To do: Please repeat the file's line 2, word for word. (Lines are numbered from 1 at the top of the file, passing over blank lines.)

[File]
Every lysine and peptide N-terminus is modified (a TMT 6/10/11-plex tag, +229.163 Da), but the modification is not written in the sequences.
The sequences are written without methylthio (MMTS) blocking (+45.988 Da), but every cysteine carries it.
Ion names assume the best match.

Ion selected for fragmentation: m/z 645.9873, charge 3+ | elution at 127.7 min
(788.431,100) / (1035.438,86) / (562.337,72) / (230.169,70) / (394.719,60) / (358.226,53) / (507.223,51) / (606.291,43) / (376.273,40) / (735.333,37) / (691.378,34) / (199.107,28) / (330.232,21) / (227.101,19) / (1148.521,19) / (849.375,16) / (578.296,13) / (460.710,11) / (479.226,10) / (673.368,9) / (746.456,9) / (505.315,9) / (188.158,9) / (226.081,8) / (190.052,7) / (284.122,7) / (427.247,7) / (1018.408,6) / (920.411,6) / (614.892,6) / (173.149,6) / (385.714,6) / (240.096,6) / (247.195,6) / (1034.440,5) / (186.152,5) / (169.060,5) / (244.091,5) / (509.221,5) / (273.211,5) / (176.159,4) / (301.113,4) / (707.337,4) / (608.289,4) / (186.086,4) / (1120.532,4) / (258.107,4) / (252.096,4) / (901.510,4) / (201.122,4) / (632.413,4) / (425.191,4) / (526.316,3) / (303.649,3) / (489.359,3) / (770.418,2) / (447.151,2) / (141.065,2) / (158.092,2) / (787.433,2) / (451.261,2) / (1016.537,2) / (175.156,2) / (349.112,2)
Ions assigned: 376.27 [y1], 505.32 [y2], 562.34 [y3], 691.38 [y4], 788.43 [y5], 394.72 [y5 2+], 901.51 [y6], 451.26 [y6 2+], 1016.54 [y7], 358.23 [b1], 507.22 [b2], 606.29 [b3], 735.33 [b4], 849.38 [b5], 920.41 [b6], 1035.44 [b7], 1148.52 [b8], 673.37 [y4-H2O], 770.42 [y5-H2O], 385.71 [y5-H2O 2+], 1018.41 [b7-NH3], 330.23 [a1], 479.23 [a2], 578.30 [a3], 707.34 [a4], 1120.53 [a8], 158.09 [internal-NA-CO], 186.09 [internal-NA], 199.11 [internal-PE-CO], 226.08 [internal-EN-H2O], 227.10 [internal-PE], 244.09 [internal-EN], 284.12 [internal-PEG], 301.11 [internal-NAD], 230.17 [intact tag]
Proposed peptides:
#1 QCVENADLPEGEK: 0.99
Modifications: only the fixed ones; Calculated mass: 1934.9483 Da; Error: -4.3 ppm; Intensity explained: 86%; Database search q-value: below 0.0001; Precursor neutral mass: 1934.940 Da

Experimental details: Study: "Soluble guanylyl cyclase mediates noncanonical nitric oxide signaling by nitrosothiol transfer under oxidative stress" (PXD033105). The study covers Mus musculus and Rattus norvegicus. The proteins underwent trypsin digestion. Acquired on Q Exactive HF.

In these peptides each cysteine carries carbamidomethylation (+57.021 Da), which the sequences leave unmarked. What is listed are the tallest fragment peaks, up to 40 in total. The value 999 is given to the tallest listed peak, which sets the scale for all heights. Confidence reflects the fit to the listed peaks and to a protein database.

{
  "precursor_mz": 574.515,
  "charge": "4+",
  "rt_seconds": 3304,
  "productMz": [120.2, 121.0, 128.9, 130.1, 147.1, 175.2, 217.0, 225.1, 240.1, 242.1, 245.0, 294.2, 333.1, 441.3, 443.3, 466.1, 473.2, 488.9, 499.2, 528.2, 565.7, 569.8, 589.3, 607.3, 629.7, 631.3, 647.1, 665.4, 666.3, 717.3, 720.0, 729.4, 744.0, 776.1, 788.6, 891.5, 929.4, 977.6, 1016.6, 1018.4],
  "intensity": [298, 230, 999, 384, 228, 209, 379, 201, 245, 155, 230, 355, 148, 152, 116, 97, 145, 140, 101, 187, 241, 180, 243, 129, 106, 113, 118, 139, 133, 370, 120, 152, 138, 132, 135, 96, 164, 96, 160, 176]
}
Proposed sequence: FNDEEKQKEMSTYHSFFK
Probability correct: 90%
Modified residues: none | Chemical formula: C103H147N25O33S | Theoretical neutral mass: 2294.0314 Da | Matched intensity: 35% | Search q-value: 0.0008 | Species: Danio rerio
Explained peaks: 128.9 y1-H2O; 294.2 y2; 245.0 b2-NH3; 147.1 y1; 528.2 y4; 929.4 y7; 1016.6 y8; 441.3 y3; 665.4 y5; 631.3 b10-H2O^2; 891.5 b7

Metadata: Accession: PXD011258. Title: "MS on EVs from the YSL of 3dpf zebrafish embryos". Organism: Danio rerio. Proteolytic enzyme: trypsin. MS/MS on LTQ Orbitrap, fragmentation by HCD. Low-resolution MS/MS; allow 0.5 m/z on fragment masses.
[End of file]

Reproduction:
The sequences are written without methylthio (MMTS) blocking (+45.988 Da), but every cysteine carries it.